EU to Resume TTIP Trade Talks with the U.S.

Written by | Wednesday, November 6th, 2013

European Union is about to resume trade negotiations with the United States next week on Monday (11 November). It is going to be the second round of talks that should eventually lead to a free trade agreement called the Transatlantic Trade and Investment Partnership (TTIP). The talks were interrupted by the shutdown of the U.S. government and should include topics ranging from trade in goods and services to investment, energy, commodities and regulatory framework. The first round of negotiations took place in Washington in July 2013 and both sides negotiated their ambitions in more than twenty areas.
The aim of TTIP is mainly to remove trade barriers in a variety of economic sectors to facilitate trade in goods, service and investment across the Atlantic. Moreover, both sides expressed their wish to act beyond the customs border and to tackle issues such as standards, technical regulations and approval procedures. Attention will be also put on the reduction of transaction costs so that bilateral trade is less costly. Because the daily volume of EU-US trade is estimated at 2 billion EUR, any relaxation of trade barriers is a significant move towards economic gains. An independent study calculated that TTIP has the potential to create millions of jobs and increase gains for a European household by 545 EUR annually. Once fully implemented, the EU economy would be boosted by 0.5% every year- that is about 120 billion EUR.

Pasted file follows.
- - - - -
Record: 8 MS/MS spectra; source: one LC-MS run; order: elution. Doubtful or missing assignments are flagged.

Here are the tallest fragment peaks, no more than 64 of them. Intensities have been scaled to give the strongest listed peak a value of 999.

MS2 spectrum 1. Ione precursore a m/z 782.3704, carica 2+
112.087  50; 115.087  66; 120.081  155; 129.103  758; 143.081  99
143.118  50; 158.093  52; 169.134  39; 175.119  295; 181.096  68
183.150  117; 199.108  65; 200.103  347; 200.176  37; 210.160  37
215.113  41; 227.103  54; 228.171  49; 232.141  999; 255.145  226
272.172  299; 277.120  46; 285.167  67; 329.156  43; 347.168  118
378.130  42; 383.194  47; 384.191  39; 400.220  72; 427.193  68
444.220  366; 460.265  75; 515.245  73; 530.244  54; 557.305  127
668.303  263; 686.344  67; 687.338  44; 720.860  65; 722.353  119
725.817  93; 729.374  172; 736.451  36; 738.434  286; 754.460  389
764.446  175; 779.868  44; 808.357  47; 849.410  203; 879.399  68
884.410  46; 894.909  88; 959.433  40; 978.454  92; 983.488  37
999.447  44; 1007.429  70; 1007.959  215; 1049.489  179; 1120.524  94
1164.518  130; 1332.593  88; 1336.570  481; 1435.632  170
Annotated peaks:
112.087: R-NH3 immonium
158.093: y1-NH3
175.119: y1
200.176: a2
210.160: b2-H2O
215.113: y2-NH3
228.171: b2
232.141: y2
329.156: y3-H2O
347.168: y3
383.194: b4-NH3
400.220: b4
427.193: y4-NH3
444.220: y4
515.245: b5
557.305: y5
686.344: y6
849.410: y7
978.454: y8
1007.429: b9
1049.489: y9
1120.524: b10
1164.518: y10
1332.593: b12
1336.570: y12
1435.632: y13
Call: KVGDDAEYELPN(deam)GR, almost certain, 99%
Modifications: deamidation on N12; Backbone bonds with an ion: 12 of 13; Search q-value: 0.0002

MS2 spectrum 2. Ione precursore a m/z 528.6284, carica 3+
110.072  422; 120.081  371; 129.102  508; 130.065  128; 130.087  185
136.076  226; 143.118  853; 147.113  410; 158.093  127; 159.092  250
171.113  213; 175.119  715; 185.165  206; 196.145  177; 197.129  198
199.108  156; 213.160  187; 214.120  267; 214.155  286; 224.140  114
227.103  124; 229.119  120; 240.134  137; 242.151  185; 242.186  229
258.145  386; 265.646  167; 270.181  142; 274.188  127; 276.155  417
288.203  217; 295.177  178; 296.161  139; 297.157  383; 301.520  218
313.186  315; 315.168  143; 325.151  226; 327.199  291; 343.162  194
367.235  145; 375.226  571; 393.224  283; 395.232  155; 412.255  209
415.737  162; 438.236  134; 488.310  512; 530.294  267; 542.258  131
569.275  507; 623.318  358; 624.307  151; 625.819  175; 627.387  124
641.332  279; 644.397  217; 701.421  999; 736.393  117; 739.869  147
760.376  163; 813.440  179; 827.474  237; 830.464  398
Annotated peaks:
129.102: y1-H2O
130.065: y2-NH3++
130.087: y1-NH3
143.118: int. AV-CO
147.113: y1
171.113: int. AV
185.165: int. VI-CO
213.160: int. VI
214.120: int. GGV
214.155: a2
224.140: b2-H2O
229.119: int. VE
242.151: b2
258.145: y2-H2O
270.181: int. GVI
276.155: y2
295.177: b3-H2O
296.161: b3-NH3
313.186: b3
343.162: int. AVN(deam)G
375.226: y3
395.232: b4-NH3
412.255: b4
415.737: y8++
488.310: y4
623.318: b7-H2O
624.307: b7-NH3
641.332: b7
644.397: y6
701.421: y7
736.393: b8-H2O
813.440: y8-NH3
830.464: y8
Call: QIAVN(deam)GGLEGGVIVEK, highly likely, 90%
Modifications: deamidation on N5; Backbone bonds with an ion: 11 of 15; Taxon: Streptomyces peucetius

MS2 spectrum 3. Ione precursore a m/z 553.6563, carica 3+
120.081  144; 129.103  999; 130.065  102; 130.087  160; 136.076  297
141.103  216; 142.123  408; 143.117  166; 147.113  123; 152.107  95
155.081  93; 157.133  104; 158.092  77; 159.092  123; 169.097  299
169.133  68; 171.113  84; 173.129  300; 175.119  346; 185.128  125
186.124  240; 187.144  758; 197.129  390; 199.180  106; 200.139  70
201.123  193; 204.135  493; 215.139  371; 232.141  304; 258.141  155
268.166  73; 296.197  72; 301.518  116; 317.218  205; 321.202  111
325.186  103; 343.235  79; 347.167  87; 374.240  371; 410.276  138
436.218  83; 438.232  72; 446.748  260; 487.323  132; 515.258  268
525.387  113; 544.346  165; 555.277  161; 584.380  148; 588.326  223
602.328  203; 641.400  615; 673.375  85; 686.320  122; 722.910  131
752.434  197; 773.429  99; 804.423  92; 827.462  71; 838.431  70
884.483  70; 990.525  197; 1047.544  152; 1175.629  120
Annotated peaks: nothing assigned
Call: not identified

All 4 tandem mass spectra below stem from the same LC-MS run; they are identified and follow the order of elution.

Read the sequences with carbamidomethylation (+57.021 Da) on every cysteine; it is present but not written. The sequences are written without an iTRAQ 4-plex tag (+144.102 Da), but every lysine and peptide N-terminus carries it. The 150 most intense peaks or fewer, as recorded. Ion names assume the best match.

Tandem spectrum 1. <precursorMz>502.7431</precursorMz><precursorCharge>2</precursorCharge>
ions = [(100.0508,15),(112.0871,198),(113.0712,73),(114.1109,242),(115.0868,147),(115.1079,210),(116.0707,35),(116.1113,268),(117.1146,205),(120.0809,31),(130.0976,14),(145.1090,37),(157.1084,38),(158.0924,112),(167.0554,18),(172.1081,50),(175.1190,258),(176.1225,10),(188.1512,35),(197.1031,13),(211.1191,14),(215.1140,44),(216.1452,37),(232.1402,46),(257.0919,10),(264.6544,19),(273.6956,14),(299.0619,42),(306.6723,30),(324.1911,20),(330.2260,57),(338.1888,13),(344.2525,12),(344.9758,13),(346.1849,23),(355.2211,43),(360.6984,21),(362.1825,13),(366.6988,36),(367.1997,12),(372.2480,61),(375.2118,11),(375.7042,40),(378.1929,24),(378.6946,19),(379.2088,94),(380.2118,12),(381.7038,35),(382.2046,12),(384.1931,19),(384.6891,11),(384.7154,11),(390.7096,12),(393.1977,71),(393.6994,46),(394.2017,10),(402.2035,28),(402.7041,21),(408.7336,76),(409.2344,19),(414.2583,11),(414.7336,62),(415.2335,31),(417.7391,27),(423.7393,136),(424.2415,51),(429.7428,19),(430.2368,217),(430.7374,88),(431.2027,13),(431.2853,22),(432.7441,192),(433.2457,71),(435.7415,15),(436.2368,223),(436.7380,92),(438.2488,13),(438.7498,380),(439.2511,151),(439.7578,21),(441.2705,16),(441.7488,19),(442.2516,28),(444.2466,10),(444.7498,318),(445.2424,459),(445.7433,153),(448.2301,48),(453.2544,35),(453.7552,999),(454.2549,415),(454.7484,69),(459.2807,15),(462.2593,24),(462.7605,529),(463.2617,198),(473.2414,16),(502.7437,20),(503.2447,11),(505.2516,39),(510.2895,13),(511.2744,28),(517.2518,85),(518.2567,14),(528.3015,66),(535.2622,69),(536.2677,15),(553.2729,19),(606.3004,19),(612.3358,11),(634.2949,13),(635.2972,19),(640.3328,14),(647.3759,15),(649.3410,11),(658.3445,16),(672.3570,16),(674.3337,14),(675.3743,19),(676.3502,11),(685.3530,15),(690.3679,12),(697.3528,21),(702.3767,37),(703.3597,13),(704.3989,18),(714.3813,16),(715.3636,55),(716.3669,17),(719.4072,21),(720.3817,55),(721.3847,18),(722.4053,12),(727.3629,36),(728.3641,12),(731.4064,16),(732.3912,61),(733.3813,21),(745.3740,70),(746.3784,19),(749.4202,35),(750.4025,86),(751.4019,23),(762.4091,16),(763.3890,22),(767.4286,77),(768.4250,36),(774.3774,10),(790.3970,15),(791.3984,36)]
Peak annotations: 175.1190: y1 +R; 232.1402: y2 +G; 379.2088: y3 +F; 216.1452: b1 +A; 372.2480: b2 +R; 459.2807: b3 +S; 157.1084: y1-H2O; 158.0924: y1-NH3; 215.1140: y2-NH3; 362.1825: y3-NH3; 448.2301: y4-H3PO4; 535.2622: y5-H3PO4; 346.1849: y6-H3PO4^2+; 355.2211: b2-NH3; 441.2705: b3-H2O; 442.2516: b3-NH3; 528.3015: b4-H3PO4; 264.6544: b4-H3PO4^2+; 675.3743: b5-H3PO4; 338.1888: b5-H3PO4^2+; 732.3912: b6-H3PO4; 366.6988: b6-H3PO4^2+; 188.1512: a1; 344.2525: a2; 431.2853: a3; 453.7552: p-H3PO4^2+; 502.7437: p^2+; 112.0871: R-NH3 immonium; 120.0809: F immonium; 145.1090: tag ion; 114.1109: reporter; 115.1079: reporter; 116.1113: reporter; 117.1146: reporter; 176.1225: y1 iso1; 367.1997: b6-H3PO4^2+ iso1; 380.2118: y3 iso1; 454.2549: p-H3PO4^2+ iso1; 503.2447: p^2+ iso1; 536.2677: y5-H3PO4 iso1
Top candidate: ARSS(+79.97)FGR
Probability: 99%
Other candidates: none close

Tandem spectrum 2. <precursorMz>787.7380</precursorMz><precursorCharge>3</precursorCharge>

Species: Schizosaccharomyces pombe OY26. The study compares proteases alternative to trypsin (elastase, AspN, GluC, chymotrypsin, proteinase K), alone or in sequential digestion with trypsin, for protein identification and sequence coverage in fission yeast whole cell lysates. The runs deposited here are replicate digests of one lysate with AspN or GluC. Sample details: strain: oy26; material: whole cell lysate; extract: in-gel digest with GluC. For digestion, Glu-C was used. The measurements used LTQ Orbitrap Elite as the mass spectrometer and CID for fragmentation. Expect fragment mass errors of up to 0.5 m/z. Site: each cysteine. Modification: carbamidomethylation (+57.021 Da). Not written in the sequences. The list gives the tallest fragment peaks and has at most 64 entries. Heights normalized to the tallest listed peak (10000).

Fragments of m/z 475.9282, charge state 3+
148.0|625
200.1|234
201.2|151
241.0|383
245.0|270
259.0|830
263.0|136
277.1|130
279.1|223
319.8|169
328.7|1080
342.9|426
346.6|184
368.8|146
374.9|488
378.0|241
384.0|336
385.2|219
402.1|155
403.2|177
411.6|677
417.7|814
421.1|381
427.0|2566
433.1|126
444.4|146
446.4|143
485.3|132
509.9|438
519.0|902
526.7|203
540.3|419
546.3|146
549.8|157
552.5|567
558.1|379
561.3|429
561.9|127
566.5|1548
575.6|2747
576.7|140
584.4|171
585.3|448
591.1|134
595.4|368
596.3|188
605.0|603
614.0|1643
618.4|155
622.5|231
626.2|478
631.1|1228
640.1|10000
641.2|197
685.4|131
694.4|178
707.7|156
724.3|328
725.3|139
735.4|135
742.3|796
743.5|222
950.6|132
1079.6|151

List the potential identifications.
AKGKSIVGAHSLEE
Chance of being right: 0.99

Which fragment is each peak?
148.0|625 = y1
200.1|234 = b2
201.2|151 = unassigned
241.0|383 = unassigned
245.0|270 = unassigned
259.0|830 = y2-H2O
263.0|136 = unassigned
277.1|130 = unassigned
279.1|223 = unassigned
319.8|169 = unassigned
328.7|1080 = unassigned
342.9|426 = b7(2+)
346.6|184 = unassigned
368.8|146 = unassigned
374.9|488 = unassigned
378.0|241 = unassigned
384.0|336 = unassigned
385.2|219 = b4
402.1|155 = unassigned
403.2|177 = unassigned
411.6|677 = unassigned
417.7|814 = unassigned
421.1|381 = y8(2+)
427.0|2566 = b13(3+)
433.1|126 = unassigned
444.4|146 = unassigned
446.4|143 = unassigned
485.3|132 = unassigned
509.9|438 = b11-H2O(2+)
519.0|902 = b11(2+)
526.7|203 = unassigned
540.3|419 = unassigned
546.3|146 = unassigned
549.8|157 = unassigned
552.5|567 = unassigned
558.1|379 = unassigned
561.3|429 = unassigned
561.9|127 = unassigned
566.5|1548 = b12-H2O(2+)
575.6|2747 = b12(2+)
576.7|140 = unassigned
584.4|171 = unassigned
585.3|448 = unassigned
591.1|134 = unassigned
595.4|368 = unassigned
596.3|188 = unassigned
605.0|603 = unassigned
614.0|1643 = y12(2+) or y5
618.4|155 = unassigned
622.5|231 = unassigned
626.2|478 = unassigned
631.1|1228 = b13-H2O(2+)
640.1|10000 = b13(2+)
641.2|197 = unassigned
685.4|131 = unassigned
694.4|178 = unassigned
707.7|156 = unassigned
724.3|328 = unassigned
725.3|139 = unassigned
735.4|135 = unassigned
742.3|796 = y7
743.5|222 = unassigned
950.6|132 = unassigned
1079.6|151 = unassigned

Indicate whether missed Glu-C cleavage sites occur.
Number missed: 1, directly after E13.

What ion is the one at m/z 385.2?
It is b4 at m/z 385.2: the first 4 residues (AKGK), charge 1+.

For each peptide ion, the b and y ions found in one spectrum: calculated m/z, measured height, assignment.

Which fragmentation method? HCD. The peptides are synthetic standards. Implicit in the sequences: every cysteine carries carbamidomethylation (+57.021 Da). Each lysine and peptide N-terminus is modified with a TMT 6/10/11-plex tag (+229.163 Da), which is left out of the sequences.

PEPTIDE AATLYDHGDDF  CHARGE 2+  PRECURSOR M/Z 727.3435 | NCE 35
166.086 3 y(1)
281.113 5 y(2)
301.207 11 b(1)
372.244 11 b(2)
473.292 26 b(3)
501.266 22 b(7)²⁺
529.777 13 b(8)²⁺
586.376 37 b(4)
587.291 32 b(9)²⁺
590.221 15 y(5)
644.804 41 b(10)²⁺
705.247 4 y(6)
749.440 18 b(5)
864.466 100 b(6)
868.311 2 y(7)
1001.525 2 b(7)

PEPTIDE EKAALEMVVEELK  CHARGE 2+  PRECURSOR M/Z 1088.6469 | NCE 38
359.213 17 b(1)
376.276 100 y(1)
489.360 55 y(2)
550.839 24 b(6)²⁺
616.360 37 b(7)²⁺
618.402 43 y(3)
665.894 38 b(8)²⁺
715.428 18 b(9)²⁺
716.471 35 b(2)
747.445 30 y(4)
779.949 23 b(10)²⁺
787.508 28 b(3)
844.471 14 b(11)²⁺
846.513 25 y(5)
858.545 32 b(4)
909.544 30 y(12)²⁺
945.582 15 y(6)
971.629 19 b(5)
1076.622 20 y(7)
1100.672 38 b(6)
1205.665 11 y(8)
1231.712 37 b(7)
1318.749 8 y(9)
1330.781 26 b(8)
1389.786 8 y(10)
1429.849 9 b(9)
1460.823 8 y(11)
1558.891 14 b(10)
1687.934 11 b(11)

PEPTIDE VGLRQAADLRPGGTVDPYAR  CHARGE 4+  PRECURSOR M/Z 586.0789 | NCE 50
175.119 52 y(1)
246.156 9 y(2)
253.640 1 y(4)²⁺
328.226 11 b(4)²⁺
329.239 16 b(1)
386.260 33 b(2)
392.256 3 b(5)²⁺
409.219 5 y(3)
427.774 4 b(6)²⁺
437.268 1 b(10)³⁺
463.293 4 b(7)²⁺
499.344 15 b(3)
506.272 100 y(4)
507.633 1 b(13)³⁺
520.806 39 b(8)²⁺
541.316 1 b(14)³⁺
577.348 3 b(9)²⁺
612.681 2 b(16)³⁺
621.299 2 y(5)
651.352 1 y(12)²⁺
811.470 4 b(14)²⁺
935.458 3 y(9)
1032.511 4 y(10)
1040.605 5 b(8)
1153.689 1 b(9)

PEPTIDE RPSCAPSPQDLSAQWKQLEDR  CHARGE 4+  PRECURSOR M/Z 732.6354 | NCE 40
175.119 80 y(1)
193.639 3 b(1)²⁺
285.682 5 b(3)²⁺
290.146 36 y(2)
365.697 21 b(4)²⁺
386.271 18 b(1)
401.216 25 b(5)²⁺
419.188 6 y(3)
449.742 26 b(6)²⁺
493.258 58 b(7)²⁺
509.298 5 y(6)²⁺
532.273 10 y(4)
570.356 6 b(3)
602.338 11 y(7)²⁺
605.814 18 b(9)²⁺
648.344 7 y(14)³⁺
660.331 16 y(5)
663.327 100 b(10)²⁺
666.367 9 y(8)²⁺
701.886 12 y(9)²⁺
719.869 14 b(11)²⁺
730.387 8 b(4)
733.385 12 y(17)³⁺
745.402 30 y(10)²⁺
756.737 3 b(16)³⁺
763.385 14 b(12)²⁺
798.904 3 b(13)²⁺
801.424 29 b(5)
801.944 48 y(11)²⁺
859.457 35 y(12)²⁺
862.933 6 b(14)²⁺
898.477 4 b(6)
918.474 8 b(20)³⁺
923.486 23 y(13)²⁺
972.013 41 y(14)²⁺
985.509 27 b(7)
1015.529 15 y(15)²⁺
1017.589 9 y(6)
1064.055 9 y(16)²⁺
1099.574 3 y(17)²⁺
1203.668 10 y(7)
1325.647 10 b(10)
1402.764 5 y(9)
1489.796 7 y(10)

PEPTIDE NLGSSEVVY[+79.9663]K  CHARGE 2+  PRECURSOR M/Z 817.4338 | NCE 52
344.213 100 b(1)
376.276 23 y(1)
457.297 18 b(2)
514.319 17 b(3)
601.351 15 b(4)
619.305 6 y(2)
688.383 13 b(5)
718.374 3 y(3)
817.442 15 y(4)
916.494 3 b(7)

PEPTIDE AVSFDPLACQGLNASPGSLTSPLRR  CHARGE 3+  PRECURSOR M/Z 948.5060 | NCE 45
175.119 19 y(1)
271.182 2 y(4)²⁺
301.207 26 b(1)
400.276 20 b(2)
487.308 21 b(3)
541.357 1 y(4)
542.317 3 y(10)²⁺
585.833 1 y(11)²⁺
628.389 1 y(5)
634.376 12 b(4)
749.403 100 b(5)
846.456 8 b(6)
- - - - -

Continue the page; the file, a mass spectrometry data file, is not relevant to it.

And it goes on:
For reference, the United States is the EU’s biggest trading partner. The bilateral trade between the U.S. and the EU is three times the volume that the Union trades in entire Asia, and EU investment in the U.S. is about eight times more that its FDI in China and India. In fact, it is estimated that about a third of all trans-Atlantic trade relations are formed by intra-company transactions of either American or European firms. Moreover, the U.S. and the EU are responsible for more than a half of the world’s GDP. If TTIP is completed, it will become the biggest bilateral trade agreement ever negotiated.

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